8. The method according to claim 1, further including the steps of:
coupling a central controller between thee switch and the load controller;
receiving control messages indicating a change of state from the switch in the central controller; and
supplying control messages by modifying at least a portion of an electric power wave over the electric conductor to said load controller, in accordance with said messages indicating a change of state.
9. The method according to claim 8, wherein said switch controller supplies said control messages indicating a change of state by modifying an electric power wave on the electric conductor power line by providing pulses of electric voltage over a conductor whose normal state is zero voltage.
10. The method according to claim 8, including generating and transferring control messages between selected ones of a plurality of loads and at least one associated switch, by modifying at least a portion of the shape of an electric power wave supplied on the electric conductor.
11. Apparatus for transferring digitally encoded control messages between a transmitter and a receiver, where transmitter and receiver can each be switch, load or controller coupled to an electric conductor power line, the apparatus comprising:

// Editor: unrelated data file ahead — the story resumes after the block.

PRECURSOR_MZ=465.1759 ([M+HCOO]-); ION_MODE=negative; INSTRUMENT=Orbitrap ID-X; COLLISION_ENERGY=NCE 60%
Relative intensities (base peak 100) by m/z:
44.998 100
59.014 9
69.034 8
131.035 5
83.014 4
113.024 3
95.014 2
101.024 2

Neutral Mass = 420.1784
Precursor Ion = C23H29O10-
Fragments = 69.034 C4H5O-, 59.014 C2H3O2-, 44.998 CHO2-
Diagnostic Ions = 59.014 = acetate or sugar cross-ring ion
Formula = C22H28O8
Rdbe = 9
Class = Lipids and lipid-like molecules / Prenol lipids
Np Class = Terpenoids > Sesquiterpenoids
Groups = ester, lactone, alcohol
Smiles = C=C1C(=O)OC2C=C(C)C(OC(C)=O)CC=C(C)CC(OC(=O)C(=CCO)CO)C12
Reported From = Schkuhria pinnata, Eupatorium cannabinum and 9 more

a controller for modifying an electric power wave supplied on an electrical conductor of the electric conductor power line to correspond to a digitally encoded control message while permitting continued normal operation of the load; and
a controller for decoding said control message supplied in the modified electric power wave;
wherein said controller for modifying includes means for providing half waves of said electrical power over a conductor whose normal state is zero voltage.
12. The apparatus according to claim 11, wherein said means for modifying includes means for providing a pulse on an electric conductor with normally zero voltage.
13. The apparatus according to claim 11, wherein said means for modifying includes means for cutting at least a portion of the electric power wave.
14. The apparatus according to claim 11, wherein said load includes a plurality of loads arranged for selective operation.
15. The apparatus according to claim 11, further comprising:
a switch and switch controller coupled to the load by an electric conductor power line;
said switch controller being arranged to modify an electric power wave supplied over said electric conductor power line to correspond to a control message;
a load controller coupled between said switch controller and the load by an electrical conductor of an electric power line;
said load controller being arranged to receive said modified electric power wave and to activate said load in accordance with messages supplied thereon.
16. The apparatus according to claim 15, further comprising:
a central controller coupled between said switch controller and said load controller by an electrical conductor of an electric power line;